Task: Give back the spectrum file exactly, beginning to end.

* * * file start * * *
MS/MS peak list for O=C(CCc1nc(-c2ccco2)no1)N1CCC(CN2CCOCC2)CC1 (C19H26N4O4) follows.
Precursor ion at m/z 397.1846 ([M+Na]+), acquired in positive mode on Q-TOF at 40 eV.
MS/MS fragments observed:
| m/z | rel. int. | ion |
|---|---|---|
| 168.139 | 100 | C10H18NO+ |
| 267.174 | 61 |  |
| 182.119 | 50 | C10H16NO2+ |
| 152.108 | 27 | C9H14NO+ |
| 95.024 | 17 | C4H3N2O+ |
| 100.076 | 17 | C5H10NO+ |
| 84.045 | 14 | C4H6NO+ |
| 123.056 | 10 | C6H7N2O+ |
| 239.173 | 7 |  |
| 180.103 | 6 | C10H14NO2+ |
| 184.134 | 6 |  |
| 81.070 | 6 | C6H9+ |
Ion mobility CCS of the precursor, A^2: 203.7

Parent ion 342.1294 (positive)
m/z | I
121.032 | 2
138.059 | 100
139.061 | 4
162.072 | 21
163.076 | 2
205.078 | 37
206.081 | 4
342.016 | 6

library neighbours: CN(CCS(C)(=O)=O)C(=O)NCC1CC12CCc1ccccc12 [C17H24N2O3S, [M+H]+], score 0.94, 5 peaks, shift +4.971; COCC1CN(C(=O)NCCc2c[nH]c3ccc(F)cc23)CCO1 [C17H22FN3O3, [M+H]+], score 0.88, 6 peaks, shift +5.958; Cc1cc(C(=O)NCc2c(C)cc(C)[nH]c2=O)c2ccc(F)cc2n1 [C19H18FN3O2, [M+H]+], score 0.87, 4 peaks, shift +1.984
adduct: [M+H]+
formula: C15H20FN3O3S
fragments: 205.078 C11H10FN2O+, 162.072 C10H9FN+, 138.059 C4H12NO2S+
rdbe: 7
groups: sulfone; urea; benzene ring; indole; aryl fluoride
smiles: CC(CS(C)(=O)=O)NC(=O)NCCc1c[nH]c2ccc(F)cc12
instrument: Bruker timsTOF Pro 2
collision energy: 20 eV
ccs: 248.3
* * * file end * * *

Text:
MS/MS peak list for O=C(CCc1nc(-c2ccco2)no1)N1CCC(CN2CCOCC2)CC1 (C19H26N4O4) follows.
Precursor ion at m/z 397.1846 ([M+Na]+), acquired in positive mode on Q-TOF at 40 eV.
MS/MS fragments observed:
| m/z | rel. int. | ion |
|---|---|---|
| 168.139 | 100 | C10H18NO+ |
| 267.174 | 61 |  |
| 182.119 | 50 | C10H16NO2+ |
| 152.108 | 27 | C9H14NO+ |
| 95.024 | 17 | C4H3N2O+ |
| 100.076 | 17 | C5H10NO+ |
| 84.045 | 14 | C4H6NO+ |
| 123.056 | 10 | C6H7N2O+ |
| 239.173 | 7 |  |
| 180.103 | 6 | C10H14NO2+ |
| 184.134 | 6 |  |
| 81.070 | 6 | C6H9+ |
Ion mobility CCS of the precursor, A^2: 203.7

Parent ion 342.1294 (positive)
m/z | I
121.032 | 2
138.059 | 100
139.061 | 4
162.072 | 21
163.076 | 2
205.078 | 37
206.081 | 4
342.016 | 6

library neighbours: CN(CCS(C)(=O)=O)C(=O)NCC1CC12CCc1ccccc12 [C17H24N2O3S, [M+H]+], score 0.94, 5 peaks, shift +4.971; COCC1CN(C(=O)NCCc2c[nH]c3ccc(F)cc23)CCO1 [C17H22FN3O3, [M+H]+], score 0.88, 6 peaks, shift +5.958; Cc1cc(C(=O)NCc2c(C)cc(C)[nH]c2=O)c2ccc(F)cc2n1 [C19H18FN3O2, [M+H]+], score 0.87, 4 peaks, shift +1.984
adduct: [M+H]+
formula: C15H20FN3O3S
fragments: 205.078 C11H10FN2O+, 162.072 C10H9FN+, 138.059 C4H12NO2S+
rdbe: 7
groups: sulfone; urea; benzene ring; indole; aryl fluoride
smiles: CC(CS(C)(=O)=O)NC(=O)NCCc1c[nH]c2ccc(F)cc12
instrument: Bruker timsTOF Pro 2
collision energy: 20 eV
ccs: 248.3